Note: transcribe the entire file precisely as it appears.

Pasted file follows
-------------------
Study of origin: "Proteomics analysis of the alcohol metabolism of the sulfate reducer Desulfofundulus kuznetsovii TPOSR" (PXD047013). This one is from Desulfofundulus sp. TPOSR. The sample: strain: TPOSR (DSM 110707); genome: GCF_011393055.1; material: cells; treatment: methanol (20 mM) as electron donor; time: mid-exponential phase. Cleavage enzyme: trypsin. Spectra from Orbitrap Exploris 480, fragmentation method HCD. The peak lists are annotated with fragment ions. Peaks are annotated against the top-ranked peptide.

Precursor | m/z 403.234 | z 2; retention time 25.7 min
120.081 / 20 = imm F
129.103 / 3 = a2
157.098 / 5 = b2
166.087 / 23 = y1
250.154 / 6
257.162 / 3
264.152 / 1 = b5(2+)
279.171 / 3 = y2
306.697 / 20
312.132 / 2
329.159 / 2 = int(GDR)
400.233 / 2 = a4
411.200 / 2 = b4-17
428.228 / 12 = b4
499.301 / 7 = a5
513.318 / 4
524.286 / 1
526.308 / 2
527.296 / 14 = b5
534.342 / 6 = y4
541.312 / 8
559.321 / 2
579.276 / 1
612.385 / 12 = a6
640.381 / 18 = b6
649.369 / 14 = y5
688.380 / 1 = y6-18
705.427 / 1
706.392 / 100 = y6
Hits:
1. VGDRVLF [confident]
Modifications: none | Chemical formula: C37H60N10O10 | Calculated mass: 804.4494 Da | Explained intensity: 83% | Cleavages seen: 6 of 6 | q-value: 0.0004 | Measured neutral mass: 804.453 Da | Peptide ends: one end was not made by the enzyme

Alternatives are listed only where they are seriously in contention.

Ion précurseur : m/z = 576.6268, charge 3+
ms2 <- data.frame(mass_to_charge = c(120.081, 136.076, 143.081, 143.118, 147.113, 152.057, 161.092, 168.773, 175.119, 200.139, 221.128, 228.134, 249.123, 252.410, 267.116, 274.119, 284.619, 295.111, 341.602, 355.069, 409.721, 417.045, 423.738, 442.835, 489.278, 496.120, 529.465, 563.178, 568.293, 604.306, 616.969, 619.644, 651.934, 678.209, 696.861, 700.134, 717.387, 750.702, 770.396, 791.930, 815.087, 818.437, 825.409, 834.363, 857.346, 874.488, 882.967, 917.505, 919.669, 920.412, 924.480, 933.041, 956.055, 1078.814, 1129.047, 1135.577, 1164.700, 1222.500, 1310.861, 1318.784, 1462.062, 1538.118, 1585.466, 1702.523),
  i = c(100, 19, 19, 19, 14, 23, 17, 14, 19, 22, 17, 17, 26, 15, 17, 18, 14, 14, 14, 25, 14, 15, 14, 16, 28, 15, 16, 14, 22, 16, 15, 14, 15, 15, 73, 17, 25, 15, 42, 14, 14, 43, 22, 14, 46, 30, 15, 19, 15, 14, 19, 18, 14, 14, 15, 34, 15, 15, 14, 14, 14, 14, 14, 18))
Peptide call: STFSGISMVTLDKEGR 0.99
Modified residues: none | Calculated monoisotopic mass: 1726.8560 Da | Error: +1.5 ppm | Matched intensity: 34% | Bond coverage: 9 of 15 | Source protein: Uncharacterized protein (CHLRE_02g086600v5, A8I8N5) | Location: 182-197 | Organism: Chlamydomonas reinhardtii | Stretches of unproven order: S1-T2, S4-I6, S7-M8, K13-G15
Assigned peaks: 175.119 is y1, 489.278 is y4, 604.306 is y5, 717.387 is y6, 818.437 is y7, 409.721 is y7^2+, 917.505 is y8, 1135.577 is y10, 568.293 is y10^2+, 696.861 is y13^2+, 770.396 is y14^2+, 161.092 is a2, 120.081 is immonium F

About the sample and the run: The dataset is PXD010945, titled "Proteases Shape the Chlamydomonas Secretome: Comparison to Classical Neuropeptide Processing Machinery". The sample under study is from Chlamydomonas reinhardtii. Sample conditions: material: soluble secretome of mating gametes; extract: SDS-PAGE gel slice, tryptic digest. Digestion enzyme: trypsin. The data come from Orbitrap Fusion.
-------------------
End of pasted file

Study of origin: "Proteomics analysis of the alcohol metabolism of the sulfate reducer Desulfofundulus kuznetsovii TPOSR" (PXD047013). This one is from Desulfofundulus sp. TPOSR. The sample: strain: TPOSR (DSM 110707); genome: GCF_011393055.1; material: cells; treatment: methanol (20 mM) as electron donor; time: mid-exponential phase. Cleavage enzyme: trypsin. Spectra from Orbitrap Exploris 480, fragmentation method HCD. The peak lists are annotated with fragment ions. Peaks are annotated against the top-ranked peptide.

Precursor | m/z 403.234 | z 2; retention time 25.7 min
120.081 / 20 = imm F
129.103 / 3 = a2
157.098 / 5 = b2
166.087 / 23 = y1
250.154 / 6
257.162 / 3
264.152 / 1 = b5(2+)
279.171 / 3 = y2
306.697 / 20
312.132 / 2
329.159 / 2 = int(GDR)
400.233 / 2 = a4
411.200 / 2 = b4-17
428.228 / 12 = b4
499.301 / 7 = a5
513.318 / 4
524.286 / 1
526.308 / 2
527.296 / 14 = b5
534.342 / 6 = y4
541.312 / 8
559.321 / 2
579.276 / 1
612.385 / 12 = a6
640.381 / 18 = b6
649.369 / 14 = y5
688.380 / 1 = y6-18
705.427 / 1
706.392 / 100 = y6
Hits:
1. VGDRVLF [confident]
Modifications: none | Chemical formula: C37H60N10O10 | Calculated mass: 804.4494 Da | Explained intensity: 83% | Cleavages seen: 6 of 6 | q-value: 0.0004 | Measured neutral mass: 804.453 Da | Peptide ends: one end was not made by the enzyme

Alternatives are listed only where they are seriously in contention.

Ion précurseur : m/z = 576.6268, charge 3+
ms2 <- data.frame(mass_to_charge = c(120.081, 136.076, 143.081, 143.118, 147.113, 152.057, 161.092, 168.773, 175.119, 200.139, 221.128, 228.134, 249.123, 252.410, 267.116, 274.119, 284.619, 295.111, 341.602, 355.069, 409.721, 417.045, 423.738, 442.835, 489.278, 496.120, 529.465, 563.178, 568.293, 604.306, 616.969, 619.644, 651.934, 678.209, 696.861, 700.134, 717.387, 750.702, 770.396, 791.930, 815.087, 818.437, 825.409, 834.363, 857.346, 874.488, 882.967, 917.505, 919.669, 920.412, 924.480, 933.041, 956.055, 1078.814, 1129.047, 1135.577, 1164.700, 1222.500, 1310.861, 1318.784, 1462.062, 1538.118, 1585.466, 1702.523),
  i = c(100, 19, 19, 19, 14, 23, 17, 14, 19, 22, 17, 17, 26, 15, 17, 18, 14, 14, 14, 25, 14, 15, 14, 16, 28, 15, 16, 14, 22, 16, 15, 14, 15, 15, 73, 17, 25, 15, 42, 14, 14, 43, 22, 14, 46, 30, 15, 19, 15, 14, 19, 18, 14, 14, 15, 34, 15, 15, 14, 14, 14, 14, 14, 18))
Peptide call: STFSGISMVTLDKEGR 0.99
Modified residues: none | Calculated monoisotopic mass: 1726.8560 Da | Error: +1.5 ppm | Matched intensity: 34% | Bond coverage: 9 of 15 | Source protein: Uncharacterized protein (CHLRE_02g086600v5, A8I8N5) | Location: 182-197 | Organism: Chlamydomonas reinhardtii | Stretches of unproven order: S1-T2, S4-I6, S7-M8, K13-G15
Assigned peaks: 175.119 is y1, 489.278 is y4, 604.306 is y5, 717.387 is y6, 818.437 is y7, 409.721 is y7^2+, 917.505 is y8, 1135.577 is y10, 568.293 is y10^2+, 696.861 is y13^2+, 770.396 is y14^2+, 161.092 is a2, 120.081 is immonium F

About the sample and the run: The dataset is PXD010945, titled "Proteases Shape the Chlamydomonas Secretome: Comparison to Classical Neuropeptide Processing Machinery". The sample under study is from Chlamydomonas reinhardtii. Sample conditions: material: soluble secretome of mating gametes; extract: SDS-PAGE gel slice, tryptic digest. Digestion enzyme: trypsin. The data come from Orbitrap Fusion.